The Second Meeting: A Plan to Rescue Enslaved Black People
At their second meeting on August 19, 1864, Lincoln pleaded for support and guidance from one of his most vocal critics. “Lincoln’s main purpose in initiating this meeting was to seek Douglass’s advice on how to increase the number of Blacks who, in the event that he lost the election, could not be returned to bondage,” wrote Columbia University historian Eric Foner in his 2010 book, The Fiery Trial: Abraham Lincoln and American Slavery.
In his third autobiography, Life and Times of Frederick Douglass, the orator wrote that Lincoln asked him “to undertake the organizing of a band of scouts, composed of colored men, whose business should be…to go into the rebel states, beyond the lines of our armies, and carry the news of emancipation, and urge the slaves to come within our boundaries.”
Despite his best efforts and support from several other Black leaders, Douglass never got a chance to complete the assignment. “It is remarkable that Lincoln suggested such a scheme to Douglass,” wrote Blight in his book, Frederick Douglass’ Civil War. “It would have forged an unprecedented alliance between leadership and federal power for the purpose of emancipation.”
At Lincoln’s Second Inaugural: ‘A Man among Men’
After their second meeting, Douglas became a respected advisor to Lincoln. Invited to Lincoln’s second inaugural address, Douglass was stunned by the president’s eloquence, writing in Life and Times that the 703-word speech “sounded more like a sermon than a state paper.” Reflecting years later on the White House reception that followed, Douglass conceded that while he looked upon himself as a man, that “now in this multitude of the elite of the land, I felt myself a man among men.”
When Lincoln spotted Douglass in the throng of supporters at the reception in the East Room, he eagerly sought the Black leader’s response to his address, saying, “There is no man in the country whose opinion I value more than yours.” Douglass replied, “That was a sacred effort.”
Douglass Grieves with the Nation
Five days after General Robert E. Lee surrendered his Confederate army to the Union’s General Ulysses S. Grant in Appomattox, Virginia, Lincoln was shot by John Wilkes Booth on April 14, 1865 while attending a play at the Ford’s Theatre in Washington. Douglass heard the news while giving a speech the next day near his home in Rochester, New York. He told his friends and neighbors that this was a “day for silence and meditation: for grief and tears.”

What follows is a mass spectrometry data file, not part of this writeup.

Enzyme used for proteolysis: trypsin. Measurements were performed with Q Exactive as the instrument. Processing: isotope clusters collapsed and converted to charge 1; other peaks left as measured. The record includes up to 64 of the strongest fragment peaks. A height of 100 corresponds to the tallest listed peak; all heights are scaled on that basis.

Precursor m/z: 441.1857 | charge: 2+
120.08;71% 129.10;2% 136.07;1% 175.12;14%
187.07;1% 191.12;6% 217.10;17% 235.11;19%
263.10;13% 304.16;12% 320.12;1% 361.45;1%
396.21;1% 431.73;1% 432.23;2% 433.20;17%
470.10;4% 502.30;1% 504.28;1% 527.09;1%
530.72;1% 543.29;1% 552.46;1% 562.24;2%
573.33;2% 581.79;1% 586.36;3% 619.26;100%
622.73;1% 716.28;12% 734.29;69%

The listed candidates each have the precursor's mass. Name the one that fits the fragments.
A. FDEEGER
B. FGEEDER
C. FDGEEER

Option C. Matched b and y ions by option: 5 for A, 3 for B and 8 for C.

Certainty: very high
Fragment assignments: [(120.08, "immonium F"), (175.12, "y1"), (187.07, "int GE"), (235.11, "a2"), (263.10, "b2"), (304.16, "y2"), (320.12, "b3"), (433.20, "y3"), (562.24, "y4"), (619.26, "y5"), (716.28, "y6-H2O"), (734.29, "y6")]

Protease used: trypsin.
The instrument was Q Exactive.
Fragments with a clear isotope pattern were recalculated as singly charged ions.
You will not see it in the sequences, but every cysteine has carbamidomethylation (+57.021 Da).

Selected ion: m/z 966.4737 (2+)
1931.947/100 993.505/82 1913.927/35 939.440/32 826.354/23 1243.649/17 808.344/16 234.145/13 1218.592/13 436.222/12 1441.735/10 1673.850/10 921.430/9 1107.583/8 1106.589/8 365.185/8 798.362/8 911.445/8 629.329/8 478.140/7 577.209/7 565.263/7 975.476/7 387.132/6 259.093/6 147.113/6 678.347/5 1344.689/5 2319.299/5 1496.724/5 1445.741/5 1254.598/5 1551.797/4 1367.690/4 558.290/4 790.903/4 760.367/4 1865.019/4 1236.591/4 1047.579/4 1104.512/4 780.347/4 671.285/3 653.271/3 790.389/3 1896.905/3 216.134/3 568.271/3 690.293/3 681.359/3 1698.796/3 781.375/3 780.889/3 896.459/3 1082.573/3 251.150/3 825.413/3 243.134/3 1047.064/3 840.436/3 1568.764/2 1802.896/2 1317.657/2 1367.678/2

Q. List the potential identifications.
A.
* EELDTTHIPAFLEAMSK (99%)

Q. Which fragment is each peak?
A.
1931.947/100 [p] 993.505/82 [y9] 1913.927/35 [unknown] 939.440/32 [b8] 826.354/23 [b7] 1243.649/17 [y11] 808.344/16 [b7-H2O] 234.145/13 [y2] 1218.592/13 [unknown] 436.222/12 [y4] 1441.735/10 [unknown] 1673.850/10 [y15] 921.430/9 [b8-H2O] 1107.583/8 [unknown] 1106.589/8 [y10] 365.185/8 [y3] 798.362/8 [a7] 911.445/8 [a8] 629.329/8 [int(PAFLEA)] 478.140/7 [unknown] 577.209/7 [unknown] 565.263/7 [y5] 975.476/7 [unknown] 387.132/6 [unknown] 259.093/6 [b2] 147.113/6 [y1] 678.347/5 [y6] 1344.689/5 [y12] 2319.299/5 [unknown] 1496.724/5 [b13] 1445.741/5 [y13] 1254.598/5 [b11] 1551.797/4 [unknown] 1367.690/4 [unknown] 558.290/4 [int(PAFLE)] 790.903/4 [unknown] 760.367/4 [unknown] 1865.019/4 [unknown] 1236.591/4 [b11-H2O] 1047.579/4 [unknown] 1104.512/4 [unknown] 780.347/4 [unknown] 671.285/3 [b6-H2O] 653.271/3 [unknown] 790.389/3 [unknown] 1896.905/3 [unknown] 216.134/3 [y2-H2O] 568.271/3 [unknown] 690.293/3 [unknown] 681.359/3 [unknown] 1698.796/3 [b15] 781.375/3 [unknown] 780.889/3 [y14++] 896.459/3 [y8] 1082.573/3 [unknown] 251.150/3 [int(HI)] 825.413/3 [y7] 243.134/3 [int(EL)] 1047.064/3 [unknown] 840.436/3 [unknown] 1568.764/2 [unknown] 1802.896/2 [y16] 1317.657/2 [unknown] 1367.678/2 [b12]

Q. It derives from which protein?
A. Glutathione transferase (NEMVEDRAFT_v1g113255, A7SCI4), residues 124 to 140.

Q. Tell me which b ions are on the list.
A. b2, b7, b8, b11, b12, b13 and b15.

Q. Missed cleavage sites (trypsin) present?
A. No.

A few years earlier, Douglass had used the lectern to make sharp criticisms about Lincoln’s handling of the plight of African Americans, but here he was using his platform to celebrate the fallen leader.
That December, in a speech about Lincoln, Douglass lamented how the president’s death had robbed African Americans the opportunity to benefit from his guidance in their new lives as freed people. “Had Abraham Lincoln been spared to see this day, the negro of the South would have more than a hope of enfranchisement and no rebels could hold the reins of Government in any one of the late rebellious States,” Douglass said. “Whosoever else have cause to mourn the loss of Abraham Lincoln, to the Colored people of the Country his death is an unspeakable calamity.”
Lincoln and Douglass: An Uneasy Bond
On the 11th anniversary of Lincoln’s death in 1876, Douglass delivered a speech at the dedication of the Freedmen’s Monument in Washington. His remarks, made during the unveiling of a sculpture depicting Lincoln holding out his right hand over a kneeling former slave, encapsulated the uneasy bond he had with the 16th President.
Pulling no punches, Douglass reminded the diverse audience (including President Ulysses S. Grant) of his disagreements with Lincoln over colonization, the acceptance and treatment of Black troops during the Civil War and the president’s conservative Reconstruction plan. “He was ready and willing at any time during the first years of his administration to deny, postpone and sacrifice the rights of humanity in the colored people to promote the welfare of the white people of this country,” Douglass pronounced. Yet with time, he said, he had come to some appreciation of Lincoln’s pragmatism and political savvy.